Axon has formally begun development of a non-lethal, remotely-operated TASER drone system as part of a long-term plan to stop mass shootings, and reaffirmed it is committed to public engagement and dialogue during the development process. This includes accelerating detection and improving real-time situational awareness of active shooter events, enhancing first responder effectiveness through VR training, and deploying remotely operated non-lethal drones capable of incapacitating an active shooter in less than 60 seconds.

"Today, the only viable response to a mass shooter is another person with a gun," says Axon CEO and founder Rick Smith. "In the aftermath of these events, we get stuck in fruitless debates. We need new and better solutions. For this reason, we have elected to publicly engage communities and stakeholders, and develop a remotely operated, non-lethal drone system that we believe will be a more effective, immediate, humane, and ethical option to protect innocent people."

"In my 2019 book, The End of Killing, I described in detail how such a system could work, as illustrated in this graphic novel. Now is the time to make this technology a reality—and to begin a robust public discussion around how to ethically introduce non-lethal drones into schools. I proposed the Three Laws of First Responder Robotics to lay the groundwork of an ethical and legal framework to safeguard these systems so that we can improve public safety and avoid misuse. Today is the next step as Axon will begin formal product development on technology centered around these ideas," continues Smith.

The non-lethal drone is part of a three-part strategy to stop mass shooter events:

1 - Integrate camera networks and other sensors into real-time communications with first responders.

Axon recently announced a partnership with Fusus, which allows schools, businesses or other enterprises to connect and share security camera feeds with local public safety and other security partners. With this integration, Axon body cameras, Axon Fleet dashboard cameras, and Axon Air-powered drones with the Fusus network will provide real-time access to a wide network of sensors during critical events. Fusus gives full and secure control of data sharing to the owner of each camera and sensor, so they can choose exactly when access is shared and with whom. This is available today through the partnership with Fusus.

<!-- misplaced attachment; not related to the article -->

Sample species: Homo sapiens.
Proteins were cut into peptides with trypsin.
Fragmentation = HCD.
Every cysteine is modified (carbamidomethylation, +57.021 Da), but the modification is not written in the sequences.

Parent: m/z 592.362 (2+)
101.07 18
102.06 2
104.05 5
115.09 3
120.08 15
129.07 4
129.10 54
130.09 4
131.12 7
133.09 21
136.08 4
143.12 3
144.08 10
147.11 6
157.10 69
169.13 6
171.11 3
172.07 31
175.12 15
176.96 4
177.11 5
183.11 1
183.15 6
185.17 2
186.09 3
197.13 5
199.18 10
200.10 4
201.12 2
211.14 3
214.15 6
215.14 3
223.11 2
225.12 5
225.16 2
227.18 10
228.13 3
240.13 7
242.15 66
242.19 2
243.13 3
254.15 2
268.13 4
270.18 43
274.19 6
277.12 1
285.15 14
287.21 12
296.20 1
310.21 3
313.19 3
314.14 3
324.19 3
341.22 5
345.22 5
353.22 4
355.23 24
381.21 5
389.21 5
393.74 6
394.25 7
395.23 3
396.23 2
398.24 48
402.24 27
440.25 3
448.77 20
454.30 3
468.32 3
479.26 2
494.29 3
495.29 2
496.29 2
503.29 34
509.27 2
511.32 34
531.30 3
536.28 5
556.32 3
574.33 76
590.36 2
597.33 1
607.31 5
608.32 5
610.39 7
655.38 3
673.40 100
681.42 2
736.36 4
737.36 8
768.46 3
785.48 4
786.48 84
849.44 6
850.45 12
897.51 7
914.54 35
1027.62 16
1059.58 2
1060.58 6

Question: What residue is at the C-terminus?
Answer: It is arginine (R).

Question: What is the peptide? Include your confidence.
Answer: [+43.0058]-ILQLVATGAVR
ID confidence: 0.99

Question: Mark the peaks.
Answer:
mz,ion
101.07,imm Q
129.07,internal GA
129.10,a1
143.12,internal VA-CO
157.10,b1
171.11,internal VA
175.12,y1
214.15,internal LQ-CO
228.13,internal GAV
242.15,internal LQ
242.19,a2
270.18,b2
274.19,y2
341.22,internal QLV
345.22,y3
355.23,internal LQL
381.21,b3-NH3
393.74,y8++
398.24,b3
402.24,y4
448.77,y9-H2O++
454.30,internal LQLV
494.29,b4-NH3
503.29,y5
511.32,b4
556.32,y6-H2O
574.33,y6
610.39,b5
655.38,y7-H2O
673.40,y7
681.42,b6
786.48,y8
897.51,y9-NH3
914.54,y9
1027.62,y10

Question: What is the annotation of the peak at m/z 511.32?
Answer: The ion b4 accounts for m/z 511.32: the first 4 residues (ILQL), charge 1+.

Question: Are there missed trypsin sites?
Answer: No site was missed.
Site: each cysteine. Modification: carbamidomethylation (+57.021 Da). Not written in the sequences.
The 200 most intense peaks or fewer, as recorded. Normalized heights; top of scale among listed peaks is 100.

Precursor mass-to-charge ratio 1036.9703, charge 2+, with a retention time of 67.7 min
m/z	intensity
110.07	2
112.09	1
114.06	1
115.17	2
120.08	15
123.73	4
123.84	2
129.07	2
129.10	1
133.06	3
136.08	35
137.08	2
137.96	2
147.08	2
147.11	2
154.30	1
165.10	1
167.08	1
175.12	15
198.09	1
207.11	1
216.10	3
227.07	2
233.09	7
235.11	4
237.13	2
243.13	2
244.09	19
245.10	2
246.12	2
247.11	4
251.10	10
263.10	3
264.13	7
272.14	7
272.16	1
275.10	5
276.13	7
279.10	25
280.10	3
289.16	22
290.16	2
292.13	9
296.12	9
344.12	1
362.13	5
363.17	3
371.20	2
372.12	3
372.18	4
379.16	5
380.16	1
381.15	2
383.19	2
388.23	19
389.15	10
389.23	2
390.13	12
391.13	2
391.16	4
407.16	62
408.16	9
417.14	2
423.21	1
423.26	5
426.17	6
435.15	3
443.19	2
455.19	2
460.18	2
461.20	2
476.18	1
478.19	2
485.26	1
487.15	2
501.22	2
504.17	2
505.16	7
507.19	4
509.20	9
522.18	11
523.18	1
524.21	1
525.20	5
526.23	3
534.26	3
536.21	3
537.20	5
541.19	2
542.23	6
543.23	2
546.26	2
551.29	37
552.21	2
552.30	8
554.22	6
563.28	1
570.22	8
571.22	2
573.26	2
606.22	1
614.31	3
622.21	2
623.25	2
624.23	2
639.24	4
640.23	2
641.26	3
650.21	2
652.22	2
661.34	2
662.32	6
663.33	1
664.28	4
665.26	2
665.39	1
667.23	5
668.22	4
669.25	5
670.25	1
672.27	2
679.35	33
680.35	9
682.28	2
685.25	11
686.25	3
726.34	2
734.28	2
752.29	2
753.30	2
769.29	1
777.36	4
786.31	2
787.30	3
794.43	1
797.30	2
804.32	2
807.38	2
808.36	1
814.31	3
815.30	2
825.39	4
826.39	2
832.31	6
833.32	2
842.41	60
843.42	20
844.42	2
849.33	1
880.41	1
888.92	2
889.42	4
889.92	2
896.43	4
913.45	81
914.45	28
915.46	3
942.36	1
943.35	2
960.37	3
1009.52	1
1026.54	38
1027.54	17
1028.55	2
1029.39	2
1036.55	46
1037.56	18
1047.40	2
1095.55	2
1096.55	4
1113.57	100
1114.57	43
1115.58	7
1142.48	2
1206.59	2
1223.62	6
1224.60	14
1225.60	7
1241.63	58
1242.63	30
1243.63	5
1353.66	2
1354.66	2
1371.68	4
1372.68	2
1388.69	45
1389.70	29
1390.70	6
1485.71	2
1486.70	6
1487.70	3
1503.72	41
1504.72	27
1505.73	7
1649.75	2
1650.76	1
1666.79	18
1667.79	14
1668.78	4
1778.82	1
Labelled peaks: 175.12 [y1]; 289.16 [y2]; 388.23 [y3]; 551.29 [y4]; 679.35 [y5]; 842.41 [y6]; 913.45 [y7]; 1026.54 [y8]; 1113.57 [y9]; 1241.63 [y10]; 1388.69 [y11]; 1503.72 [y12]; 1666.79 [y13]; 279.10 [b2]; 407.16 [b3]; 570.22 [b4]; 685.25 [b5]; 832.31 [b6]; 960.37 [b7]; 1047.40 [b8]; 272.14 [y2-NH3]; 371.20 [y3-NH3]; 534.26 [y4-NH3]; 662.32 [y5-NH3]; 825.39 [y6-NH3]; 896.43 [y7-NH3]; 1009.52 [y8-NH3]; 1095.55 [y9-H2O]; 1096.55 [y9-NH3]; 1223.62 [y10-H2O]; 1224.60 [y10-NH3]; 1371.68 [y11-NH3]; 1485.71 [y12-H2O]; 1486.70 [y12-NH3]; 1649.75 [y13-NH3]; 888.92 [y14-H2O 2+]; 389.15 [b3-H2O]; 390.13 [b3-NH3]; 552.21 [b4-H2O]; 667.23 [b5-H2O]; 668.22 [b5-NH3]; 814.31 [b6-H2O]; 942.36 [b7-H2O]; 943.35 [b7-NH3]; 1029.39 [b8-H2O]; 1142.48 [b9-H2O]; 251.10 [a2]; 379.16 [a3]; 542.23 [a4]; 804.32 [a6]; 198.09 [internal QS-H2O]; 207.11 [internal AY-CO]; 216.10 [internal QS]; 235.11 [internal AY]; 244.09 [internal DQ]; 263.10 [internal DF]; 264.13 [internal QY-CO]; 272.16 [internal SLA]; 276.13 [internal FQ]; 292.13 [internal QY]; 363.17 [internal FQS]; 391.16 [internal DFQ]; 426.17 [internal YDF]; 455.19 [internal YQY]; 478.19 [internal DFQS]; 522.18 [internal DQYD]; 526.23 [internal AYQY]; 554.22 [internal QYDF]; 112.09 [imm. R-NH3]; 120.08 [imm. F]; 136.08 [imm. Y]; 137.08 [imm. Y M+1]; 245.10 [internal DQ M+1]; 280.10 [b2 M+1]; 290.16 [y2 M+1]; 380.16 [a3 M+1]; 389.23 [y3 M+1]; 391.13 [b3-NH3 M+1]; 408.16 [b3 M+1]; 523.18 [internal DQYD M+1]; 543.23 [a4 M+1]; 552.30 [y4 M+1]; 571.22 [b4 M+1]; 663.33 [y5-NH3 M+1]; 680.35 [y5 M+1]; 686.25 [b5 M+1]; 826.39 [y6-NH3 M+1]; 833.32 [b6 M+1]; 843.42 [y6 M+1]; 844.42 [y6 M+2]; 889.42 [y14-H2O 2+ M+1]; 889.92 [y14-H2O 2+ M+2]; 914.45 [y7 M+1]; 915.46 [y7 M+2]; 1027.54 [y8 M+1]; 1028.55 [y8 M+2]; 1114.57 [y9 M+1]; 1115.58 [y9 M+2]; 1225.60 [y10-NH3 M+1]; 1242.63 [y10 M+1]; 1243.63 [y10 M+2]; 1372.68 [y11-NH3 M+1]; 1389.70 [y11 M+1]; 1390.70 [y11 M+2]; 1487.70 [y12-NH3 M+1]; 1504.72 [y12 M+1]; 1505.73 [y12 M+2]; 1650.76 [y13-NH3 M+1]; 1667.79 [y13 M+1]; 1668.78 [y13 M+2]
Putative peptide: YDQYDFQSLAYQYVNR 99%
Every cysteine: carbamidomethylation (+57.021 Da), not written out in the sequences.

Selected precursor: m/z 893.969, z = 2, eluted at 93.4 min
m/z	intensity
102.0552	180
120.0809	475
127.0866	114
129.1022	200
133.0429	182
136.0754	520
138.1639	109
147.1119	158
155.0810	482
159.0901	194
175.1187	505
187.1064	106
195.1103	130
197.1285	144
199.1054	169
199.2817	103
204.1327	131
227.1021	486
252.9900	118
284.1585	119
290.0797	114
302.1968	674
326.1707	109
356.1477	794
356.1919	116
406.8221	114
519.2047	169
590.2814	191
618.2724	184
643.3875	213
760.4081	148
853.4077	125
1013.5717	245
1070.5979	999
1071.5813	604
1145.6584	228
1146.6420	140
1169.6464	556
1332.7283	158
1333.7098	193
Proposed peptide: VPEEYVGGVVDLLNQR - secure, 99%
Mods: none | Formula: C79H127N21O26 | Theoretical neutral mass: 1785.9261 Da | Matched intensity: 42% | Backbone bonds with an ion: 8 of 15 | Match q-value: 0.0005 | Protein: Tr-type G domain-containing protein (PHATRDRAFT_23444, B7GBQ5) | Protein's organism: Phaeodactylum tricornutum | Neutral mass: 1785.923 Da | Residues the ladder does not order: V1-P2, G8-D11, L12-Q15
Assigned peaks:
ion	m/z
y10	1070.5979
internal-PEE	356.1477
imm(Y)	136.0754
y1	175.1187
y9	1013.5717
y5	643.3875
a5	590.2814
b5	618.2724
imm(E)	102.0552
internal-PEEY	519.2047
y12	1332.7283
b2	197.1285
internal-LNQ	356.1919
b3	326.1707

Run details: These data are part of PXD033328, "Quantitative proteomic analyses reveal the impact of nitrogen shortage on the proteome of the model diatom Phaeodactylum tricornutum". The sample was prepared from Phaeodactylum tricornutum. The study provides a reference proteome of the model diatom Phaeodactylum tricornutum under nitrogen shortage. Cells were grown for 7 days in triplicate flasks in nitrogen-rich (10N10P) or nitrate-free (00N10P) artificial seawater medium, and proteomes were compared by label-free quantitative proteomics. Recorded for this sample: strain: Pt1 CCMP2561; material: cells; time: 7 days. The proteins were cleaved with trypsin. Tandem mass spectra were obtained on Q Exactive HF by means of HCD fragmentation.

"Trying to find and stop an active shooter based on the telephone game connecting victim 911 callers is antiquated," says Chris Lindenau, CEO of Fusus. "Fusus brings the ability to share any security camera to first responders, providing known locations and visual live feeds regardless of which security cameras they use. This network of cameras, with human and AI monitoring, together with panic buttons and other local communication tools, can detect and ID a threat before a shot is fired and dramatically improve response times and situational awareness."

2 - Enhance first responder effectiveness through immersive Virtual Reality (VR) Active Shooter Response Training. Axon recently launched Virtual Reality Simulator Training to provide highly immersive and engaging training experiences for public safety. Through partnerships with key expert and stakeholder groups, Axon will develop and deliver more effective training for responding to mass shooting events in the next 12 months.

3 - Enable immediate threat incapacitation through remotely operated, non-lethal drone capability.

Axon is actively developing a miniaturized, lightweight TASER payload capable of being deployed on a small drone or robot. Axon has begun collaborating with our partner DroneSense on a remote piloting capability and our imaging team will develop the targeting algorithms to assist operators in properly and safely aiming the device. Note that all use-of-force decisions will be made by an authenticated and authorized human operator who has agreed to take legal and moral responsibility for any force actions initiated. Axon is collaborating with a variety of drone hardware providers and will make a selection later this year on final development partner(s). Functional proof of concept will be available in 2023 with a full solution ready in 2024.

"In 2020, 3,500 people died in fires in the United States. That same year, 45,222 people died of firearm related injuries. There are over 10 million fire hydrants pre-emplaced in the United States, and every modern building has fire suppression systems to contain fires until fire-fighters can arrive," notes Smith. "I believe we can create systems that can detect, deter, and ultimately stop a shooter within a building for a comparable cost as, or less than, fire suppression systems."